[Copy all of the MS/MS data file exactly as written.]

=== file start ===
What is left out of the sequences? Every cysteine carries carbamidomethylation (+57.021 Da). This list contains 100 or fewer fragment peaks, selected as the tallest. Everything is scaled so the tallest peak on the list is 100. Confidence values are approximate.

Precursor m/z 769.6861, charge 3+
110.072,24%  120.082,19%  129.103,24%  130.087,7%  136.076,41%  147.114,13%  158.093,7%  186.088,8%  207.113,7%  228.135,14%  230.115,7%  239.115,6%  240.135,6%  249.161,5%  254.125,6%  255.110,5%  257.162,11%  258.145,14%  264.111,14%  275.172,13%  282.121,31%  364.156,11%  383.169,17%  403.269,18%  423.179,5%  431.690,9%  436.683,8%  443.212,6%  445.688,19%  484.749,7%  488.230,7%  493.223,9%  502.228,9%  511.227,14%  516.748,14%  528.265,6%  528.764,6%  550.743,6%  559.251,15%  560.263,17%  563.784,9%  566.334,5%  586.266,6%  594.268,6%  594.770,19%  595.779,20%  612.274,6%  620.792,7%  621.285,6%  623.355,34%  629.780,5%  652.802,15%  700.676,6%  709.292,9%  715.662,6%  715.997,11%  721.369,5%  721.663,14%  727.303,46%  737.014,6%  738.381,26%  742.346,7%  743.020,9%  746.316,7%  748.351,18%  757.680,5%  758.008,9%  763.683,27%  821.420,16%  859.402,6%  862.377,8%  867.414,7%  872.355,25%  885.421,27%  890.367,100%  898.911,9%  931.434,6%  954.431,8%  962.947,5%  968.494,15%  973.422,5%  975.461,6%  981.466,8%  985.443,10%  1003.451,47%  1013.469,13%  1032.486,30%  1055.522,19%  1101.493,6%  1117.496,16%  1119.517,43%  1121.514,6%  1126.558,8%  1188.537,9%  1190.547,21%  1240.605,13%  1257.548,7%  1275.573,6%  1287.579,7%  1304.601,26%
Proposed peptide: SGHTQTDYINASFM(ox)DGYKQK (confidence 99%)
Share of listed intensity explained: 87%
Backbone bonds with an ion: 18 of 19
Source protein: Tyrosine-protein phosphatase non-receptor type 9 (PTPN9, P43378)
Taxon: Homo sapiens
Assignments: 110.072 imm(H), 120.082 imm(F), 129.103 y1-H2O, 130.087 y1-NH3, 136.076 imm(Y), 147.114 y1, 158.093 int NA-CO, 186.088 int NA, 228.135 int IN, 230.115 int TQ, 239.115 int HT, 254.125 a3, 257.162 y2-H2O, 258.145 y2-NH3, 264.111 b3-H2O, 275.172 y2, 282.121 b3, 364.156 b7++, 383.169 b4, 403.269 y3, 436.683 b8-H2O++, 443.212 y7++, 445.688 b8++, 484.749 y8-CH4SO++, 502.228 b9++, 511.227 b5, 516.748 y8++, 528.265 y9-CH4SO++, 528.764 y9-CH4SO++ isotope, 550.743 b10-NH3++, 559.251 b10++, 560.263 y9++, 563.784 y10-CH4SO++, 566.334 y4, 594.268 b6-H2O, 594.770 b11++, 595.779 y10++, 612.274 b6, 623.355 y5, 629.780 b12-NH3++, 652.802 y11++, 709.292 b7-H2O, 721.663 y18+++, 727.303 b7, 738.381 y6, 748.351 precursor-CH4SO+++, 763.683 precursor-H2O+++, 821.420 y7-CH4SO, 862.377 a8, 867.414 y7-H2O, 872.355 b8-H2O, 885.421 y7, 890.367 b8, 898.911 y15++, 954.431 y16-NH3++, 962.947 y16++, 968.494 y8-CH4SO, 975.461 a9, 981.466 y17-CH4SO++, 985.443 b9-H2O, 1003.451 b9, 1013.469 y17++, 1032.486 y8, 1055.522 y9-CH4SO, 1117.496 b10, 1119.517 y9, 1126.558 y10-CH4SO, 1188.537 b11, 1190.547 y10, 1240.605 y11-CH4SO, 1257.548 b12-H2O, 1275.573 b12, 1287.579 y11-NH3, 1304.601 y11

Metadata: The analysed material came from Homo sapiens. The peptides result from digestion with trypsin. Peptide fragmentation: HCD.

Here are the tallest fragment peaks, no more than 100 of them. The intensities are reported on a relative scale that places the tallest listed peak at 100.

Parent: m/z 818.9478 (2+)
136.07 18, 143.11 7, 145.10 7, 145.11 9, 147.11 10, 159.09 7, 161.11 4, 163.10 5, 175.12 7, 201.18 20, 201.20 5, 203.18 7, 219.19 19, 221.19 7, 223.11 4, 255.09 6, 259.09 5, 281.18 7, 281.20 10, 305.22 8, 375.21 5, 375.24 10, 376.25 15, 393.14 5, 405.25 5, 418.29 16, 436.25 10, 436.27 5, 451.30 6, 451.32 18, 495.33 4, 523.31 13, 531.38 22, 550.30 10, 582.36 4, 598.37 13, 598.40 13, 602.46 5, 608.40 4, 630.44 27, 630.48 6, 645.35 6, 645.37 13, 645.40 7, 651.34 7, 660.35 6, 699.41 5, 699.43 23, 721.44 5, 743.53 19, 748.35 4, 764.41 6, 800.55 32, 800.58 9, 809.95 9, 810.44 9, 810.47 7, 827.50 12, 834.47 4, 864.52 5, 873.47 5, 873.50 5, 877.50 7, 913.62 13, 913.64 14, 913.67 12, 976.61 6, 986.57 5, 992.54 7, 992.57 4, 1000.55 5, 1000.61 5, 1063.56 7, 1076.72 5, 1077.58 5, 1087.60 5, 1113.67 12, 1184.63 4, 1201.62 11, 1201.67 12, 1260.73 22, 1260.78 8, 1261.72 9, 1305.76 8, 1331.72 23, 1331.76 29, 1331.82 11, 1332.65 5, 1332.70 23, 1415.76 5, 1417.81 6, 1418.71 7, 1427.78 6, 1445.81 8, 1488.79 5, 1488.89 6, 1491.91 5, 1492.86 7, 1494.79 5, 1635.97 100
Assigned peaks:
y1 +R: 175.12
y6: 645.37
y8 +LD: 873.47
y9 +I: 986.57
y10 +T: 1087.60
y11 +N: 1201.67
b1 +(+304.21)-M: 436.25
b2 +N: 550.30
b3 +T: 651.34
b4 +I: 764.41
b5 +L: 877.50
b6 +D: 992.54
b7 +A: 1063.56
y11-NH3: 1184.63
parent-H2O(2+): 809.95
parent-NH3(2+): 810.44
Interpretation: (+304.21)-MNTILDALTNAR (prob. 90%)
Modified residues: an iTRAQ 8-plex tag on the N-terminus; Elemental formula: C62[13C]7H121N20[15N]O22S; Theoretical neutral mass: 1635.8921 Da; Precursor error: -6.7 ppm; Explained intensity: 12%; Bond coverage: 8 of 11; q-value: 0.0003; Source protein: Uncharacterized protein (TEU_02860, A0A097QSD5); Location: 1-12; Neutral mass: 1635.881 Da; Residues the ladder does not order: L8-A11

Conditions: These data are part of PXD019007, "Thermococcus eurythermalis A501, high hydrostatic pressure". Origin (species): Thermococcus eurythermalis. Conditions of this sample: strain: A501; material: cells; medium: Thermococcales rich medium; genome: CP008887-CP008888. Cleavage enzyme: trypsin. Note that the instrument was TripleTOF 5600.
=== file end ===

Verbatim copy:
What is left out of the sequences? Every cysteine carries carbamidomethylation (+57.021 Da). This list contains 100 or fewer fragment peaks, selected as the tallest. Everything is scaled so the tallest peak on the list is 100. Confidence values are approximate.

Precursor m/z 769.6861, charge 3+
110.072,24%  120.082,19%  129.103,24%  130.087,7%  136.076,41%  147.114,13%  158.093,7%  186.088,8%  207.113,7%  228.135,14%  230.115,7%  239.115,6%  240.135,6%  249.161,5%  254.125,6%  255.110,5%  257.162,11%  258.145,14%  264.111,14%  275.172,13%  282.121,31%  364.156,11%  383.169,17%  403.269,18%  423.179,5%  431.690,9%  436.683,8%  443.212,6%  445.688,19%  484.749,7%  488.230,7%  493.223,9%  502.228,9%  511.227,14%  516.748,14%  528.265,6%  528.764,6%  550.743,6%  559.251,15%  560.263,17%  563.784,9%  566.334,5%  586.266,6%  594.268,6%  594.770,19%  595.779,20%  612.274,6%  620.792,7%  621.285,6%  623.355,34%  629.780,5%  652.802,15%  700.676,6%  709.292,9%  715.662,6%  715.997,11%  721.369,5%  721.663,14%  727.303,46%  737.014,6%  738.381,26%  742.346,7%  743.020,9%  746.316,7%  748.351,18%  757.680,5%  758.008,9%  763.683,27%  821.420,16%  859.402,6%  862.377,8%  867.414,7%  872.355,25%  885.421,27%  890.367,100%  898.911,9%  931.434,6%  954.431,8%  962.947,5%  968.494,15%  973.422,5%  975.461,6%  981.466,8%  985.443,10%  1003.451,47%  1013.469,13%  1032.486,30%  1055.522,19%  1101.493,6%  1117.496,16%  1119.517,43%  1121.514,6%  1126.558,8%  1188.537,9%  1190.547,21%  1240.605,13%  1257.548,7%  1275.573,6%  1287.579,7%  1304.601,26%
Proposed peptide: SGHTQTDYINASFM(ox)DGYKQK (confidence 99%)
Share of listed intensity explained: 87%
Backbone bonds with an ion: 18 of 19
Source protein: Tyrosine-protein phosphatase non-receptor type 9 (PTPN9, P43378)
Taxon: Homo sapiens
Assignments: 110.072 imm(H), 120.082 imm(F), 129.103 y1-H2O, 130.087 y1-NH3, 136.076 imm(Y), 147.114 y1, 158.093 int NA-CO, 186.088 int NA, 228.135 int IN, 230.115 int TQ, 239.115 int HT, 254.125 a3, 257.162 y2-H2O, 258.145 y2-NH3, 264.111 b3-H2O, 275.172 y2, 282.121 b3, 364.156 b7++, 383.169 b4, 403.269 y3, 436.683 b8-H2O++, 443.212 y7++, 445.688 b8++, 484.749 y8-CH4SO++, 502.228 b9++, 511.227 b5, 516.748 y8++, 528.265 y9-CH4SO++, 528.764 y9-CH4SO++ isotope, 550.743 b10-NH3++, 559.251 b10++, 560.263 y9++, 563.784 y10-CH4SO++, 566.334 y4, 594.268 b6-H2O, 594.770 b11++, 595.779 y10++, 612.274 b6, 623.355 y5, 629.780 b12-NH3++, 652.802 y11++, 709.292 b7-H2O, 721.663 y18+++, 727.303 b7, 738.381 y6, 748.351 precursor-CH4SO+++, 763.683 precursor-H2O+++, 821.420 y7-CH4SO, 862.377 a8, 867.414 y7-H2O, 872.355 b8-H2O, 885.421 y7, 890.367 b8, 898.911 y15++, 954.431 y16-NH3++, 962.947 y16++, 968.494 y8-CH4SO, 975.461 a9, 981.466 y17-CH4SO++, 985.443 b9-H2O, 1003.451 b9, 1013.469 y17++, 1032.486 y8, 1055.522 y9-CH4SO, 1117.496 b10, 1119.517 y9, 1126.558 y10-CH4SO, 1188.537 b11, 1190.547 y10, 1240.605 y11-CH4SO, 1257.548 b12-H2O, 1275.573 b12, 1287.579 y11-NH3, 1304.601 y11

Metadata: The analysed material came from Homo sapiens. The peptides result from digestion with trypsin. Peptide fragmentation: HCD.

Here are the tallest fragment peaks, no more than 100 of them. The intensities are reported on a relative scale that places the tallest listed peak at 100.

Parent: m/z 818.9478 (2+)
136.07 18, 143.11 7, 145.10 7, 145.11 9, 147.11 10, 159.09 7, 161.11 4, 163.10 5, 175.12 7, 201.18 20, 201.20 5, 203.18 7, 219.19 19, 221.19 7, 223.11 4, 255.09 6, 259.09 5, 281.18 7, 281.20 10, 305.22 8, 375.21 5, 375.24 10, 376.25 15, 393.14 5, 405.25 5, 418.29 16, 436.25 10, 436.27 5, 451.30 6, 451.32 18, 495.33 4, 523.31 13, 531.38 22, 550.30 10, 582.36 4, 598.37 13, 598.40 13, 602.46 5, 608.40 4, 630.44 27, 630.48 6, 645.35 6, 645.37 13, 645.40 7, 651.34 7, 660.35 6, 699.41 5, 699.43 23, 721.44 5, 743.53 19, 748.35 4, 764.41 6, 800.55 32, 800.58 9, 809.95 9, 810.44 9, 810.47 7, 827.50 12, 834.47 4, 864.52 5, 873.47 5, 873.50 5, 877.50 7, 913.62 13, 913.64 14, 913.67 12, 976.61 6, 986.57 5, 992.54 7, 992.57 4, 1000.55 5, 1000.61 5, 1063.56 7, 1076.72 5, 1077.58 5, 1087.60 5, 1113.67 12, 1184.63 4, 1201.62 11, 1201.67 12, 1260.73 22, 1260.78 8, 1261.72 9, 1305.76 8, 1331.72 23, 1331.76 29, 1331.82 11, 1332.65 5, 1332.70 23, 1415.76 5, 1417.81 6, 1418.71 7, 1427.78 6, 1445.81 8, 1488.79 5, 1488.89 6, 1491.91 5, 1492.86 7, 1494.79 5, 1635.97 100
Assigned peaks:
y1 +R: 175.12
y6: 645.37
y8 +LD: 873.47
y9 +I: 986.57
y10 +T: 1087.60
y11 +N: 1201.67
b1 +(+304.21)-M: 436.25
b2 +N: 550.30
b3 +T: 651.34
b4 +I: 764.41
b5 +L: 877.50
b6 +D: 992.54
b7 +A: 1063.56
y11-NH3: 1184.63
parent-H2O(2+): 809.95
parent-NH3(2+): 810.44
Interpretation: (+304.21)-MNTILDALTNAR (prob. 90%)
Modified residues: an iTRAQ 8-plex tag on the N-terminus; Elemental formula: C62[13C]7H121N20[15N]O22S; Theoretical neutral mass: 1635.8921 Da; Precursor error: -6.7 ppm; Explained intensity: 12%; Bond coverage: 8 of 11; q-value: 0.0003; Source protein: Uncharacterized protein (TEU_02860, A0A097QSD5); Location: 1-12; Neutral mass: 1635.881 Da; Residues the ladder does not order: L8-A11

Conditions: These data are part of PXD019007, "Thermococcus eurythermalis A501, high hydrostatic pressure". Origin (species): Thermococcus eurythermalis. Conditions of this sample: strain: A501; material: cells; medium: Thermococcales rich medium; genome: CP008887-CP008888. Cleavage enzyme: trypsin. Note that the instrument was TripleTOF 5600.